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Smaller SUV good mpg must have moderate bad road capabilities

The Right Car for Me | TrueDelta

Lsnewlon

My wife's Ford Escape has been plagued with issues and we are looking for something in a similar size class to replace it. We live on a dirt road with ruts, rocks and mud, sowe need something with good off road manners. We frequently head to the mountains on gravel roads as well. Living in hilly terrain it needs to have ample power to get us around. My personal front-runner is a Subaru Forester, although my wife likes Jeep Compass, Nissan Rogue, and Toyota Rav4.

Priorities: Reliability & durability / Fuel economy / Off-road capability

Need minimum of 5 seats

Will consider both new and used cars
Maximum mileage: 75000
Maximum age: 10 years

Maximum price: US $ 15000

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Response from danlisahall

9:43 am September 5, 2017

Good list. I'm with you on Forester. We've had 3 Subies (1 Forester), all were great cars. I'd avoid Jeep due to reliablitity issues. RAV4 also good option. Nissan Rogue - meh. Please let us know which car you select& why.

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Subaru Forester

Response from NormT

10:41 am September 5, 2017

http://jalopnik.com/subaru-settles-lawsuit-over-oil-burning-cars-1752805682

Unless you can do a compression check have a good mechanic friend, I wlbe wary of Subaru 2.0/2.5l in your price range. My wife's 2012 sucked down most of my synthetic oil reserves, had cold piston slap, and puffed blue smoke at start up. Rugged I'm sure but very utilitarian for sure. Even adding additional window while closing them caused the motors to slow noticeably. She did have a couple of misfire 0300 codes and the coolant leveled dropped once. But the the symptoms never reaccured but I guess head gasket as they seem like a normal repair on older boxer style engines.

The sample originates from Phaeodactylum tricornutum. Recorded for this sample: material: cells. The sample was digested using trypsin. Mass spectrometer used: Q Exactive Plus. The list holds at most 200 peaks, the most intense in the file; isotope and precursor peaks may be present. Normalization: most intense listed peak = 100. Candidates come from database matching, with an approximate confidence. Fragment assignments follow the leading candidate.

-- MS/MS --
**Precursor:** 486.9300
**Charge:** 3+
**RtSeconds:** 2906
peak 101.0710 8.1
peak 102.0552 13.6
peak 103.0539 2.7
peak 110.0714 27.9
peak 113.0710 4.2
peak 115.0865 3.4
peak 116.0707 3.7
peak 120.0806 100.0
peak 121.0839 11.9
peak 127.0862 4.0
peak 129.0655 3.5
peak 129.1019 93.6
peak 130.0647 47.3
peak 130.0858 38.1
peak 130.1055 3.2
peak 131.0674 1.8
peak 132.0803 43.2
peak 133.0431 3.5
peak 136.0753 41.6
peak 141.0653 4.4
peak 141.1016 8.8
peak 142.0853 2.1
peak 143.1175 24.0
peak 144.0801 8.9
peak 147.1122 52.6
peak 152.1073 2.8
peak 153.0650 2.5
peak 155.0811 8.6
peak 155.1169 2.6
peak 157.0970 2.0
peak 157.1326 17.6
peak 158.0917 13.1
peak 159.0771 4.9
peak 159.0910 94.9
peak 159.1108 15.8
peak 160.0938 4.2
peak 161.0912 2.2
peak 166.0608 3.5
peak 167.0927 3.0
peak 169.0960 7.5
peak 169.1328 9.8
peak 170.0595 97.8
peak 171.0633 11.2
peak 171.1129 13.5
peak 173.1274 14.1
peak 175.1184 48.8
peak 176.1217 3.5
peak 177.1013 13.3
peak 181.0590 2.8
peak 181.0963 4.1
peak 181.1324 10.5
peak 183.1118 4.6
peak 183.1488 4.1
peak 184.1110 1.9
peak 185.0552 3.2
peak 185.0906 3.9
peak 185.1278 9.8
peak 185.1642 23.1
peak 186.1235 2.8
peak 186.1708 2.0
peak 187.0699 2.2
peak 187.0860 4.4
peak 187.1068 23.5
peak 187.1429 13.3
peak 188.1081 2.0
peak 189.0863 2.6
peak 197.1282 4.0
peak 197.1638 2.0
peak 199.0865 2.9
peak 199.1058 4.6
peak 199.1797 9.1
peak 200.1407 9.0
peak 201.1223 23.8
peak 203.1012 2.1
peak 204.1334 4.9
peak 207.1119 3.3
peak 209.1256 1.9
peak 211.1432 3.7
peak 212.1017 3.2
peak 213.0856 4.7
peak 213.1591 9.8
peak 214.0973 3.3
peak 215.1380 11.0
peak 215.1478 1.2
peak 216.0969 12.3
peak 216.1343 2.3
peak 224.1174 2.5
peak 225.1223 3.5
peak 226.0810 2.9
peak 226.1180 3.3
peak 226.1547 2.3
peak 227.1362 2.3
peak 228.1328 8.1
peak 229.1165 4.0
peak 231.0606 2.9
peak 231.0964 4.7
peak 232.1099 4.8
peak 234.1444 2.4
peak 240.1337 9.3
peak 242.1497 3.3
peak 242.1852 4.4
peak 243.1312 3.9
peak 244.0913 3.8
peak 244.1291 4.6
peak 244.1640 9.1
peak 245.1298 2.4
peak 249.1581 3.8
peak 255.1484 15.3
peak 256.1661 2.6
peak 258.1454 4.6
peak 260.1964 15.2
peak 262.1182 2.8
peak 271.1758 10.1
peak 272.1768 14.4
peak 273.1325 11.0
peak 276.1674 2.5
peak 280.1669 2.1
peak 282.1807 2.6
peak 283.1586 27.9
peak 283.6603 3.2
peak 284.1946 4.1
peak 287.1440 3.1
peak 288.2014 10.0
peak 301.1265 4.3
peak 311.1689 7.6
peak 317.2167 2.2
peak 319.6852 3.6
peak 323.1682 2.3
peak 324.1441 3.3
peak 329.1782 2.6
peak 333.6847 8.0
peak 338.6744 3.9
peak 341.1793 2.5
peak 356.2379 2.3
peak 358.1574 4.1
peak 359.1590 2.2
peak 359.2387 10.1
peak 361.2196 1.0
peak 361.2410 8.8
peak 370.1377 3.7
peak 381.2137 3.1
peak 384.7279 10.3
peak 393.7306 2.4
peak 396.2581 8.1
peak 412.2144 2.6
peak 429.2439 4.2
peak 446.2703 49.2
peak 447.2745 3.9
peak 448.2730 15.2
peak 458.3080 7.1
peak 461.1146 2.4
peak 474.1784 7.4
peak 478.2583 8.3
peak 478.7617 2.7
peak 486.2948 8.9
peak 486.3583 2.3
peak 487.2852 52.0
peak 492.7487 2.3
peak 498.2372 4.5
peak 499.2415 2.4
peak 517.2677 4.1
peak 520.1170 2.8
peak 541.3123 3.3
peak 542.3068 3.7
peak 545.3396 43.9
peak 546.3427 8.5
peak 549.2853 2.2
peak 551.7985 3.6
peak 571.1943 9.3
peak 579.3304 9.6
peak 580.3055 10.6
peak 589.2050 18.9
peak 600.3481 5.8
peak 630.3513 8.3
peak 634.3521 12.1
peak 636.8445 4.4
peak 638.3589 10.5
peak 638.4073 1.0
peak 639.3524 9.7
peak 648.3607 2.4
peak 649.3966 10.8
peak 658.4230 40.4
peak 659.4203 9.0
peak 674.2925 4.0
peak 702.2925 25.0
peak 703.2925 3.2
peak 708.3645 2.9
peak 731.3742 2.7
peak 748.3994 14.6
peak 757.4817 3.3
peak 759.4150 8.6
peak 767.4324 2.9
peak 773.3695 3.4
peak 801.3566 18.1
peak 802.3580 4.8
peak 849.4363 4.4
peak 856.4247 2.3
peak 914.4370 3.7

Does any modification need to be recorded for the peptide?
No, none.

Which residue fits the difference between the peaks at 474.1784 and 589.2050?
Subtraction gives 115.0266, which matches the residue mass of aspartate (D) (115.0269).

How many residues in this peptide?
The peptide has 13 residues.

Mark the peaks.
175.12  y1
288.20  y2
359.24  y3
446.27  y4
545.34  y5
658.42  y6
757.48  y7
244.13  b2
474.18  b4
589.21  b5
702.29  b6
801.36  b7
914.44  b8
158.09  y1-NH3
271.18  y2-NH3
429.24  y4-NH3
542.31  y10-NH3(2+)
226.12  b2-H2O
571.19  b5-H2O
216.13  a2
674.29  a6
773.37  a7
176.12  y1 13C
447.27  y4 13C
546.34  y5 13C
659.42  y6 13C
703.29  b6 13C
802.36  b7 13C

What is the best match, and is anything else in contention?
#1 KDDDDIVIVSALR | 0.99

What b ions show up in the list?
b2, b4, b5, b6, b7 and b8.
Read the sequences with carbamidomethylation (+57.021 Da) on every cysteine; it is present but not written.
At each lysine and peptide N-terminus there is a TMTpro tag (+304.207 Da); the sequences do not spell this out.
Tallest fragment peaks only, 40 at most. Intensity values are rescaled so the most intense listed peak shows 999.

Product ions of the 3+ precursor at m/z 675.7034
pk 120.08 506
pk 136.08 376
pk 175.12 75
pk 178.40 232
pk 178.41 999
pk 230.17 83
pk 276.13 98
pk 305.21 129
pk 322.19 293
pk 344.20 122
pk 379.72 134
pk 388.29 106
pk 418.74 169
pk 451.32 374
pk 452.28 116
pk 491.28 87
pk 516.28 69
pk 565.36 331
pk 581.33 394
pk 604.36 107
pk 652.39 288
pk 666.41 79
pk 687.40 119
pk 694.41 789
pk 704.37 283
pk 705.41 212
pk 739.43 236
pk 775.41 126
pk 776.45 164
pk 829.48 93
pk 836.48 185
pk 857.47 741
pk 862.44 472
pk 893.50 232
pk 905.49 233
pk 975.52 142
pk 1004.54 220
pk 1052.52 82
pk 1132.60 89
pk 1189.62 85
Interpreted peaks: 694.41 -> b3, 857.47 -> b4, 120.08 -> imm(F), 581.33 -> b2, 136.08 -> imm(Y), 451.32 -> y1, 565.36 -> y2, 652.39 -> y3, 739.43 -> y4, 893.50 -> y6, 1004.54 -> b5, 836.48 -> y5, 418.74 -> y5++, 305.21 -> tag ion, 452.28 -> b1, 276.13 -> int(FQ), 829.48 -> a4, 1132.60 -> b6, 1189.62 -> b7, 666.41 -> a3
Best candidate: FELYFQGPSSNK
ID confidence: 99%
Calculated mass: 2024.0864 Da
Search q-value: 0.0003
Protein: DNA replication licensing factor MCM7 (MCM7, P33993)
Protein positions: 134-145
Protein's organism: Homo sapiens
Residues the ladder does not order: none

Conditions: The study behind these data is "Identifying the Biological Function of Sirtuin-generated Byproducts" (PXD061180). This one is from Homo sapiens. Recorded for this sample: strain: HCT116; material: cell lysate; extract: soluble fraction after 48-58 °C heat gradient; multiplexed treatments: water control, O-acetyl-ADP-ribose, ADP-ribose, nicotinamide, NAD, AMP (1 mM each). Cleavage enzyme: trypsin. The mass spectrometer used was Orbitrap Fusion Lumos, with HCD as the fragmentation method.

My wife's aunts are entering their 2nd, 3-year lease on their Escape's and have not had problems to have them look elsewhere.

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Response from Lsnewlon

10:42 am September 5, 2017

danlisahall,
I've been exploring TrueDelta and others about what years and models of Foresters seem best, and one thing that makes me a little uneasy is the oil consumption issues. Since you're an actual Subie owner have you experienced this? Thanks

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Response from danlisahall

11:16 am September 5, 2017

We had a a 2004 Forester, a 2010 & 2015 Outback, all with the 2.5 engine (but each was a different version). Forester had about 75K & 1st Outback had 40K when sold. Current 2015 has 25K. So no experience with high mileage cars. I changed oil at 10K in Forester & at 6K in OBs (to keep warranty in force).

Never had to add oil to any of them, none of them were down even a half quart between changes. That is not to say the excess oil usage isn't real for some cars, but I think it is an exception rather thanthe rule. Unfortunately, you won't know until after a purchase (yes do compression test if buying used). One the other hand, dino oil is $2.50 & synthetic 4.50 a quart. So it having to add a quart or two between changs won't break the bank. I had no other mechanica issues with any of them.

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Response from Dnslater

12:32 pm September 5, 2017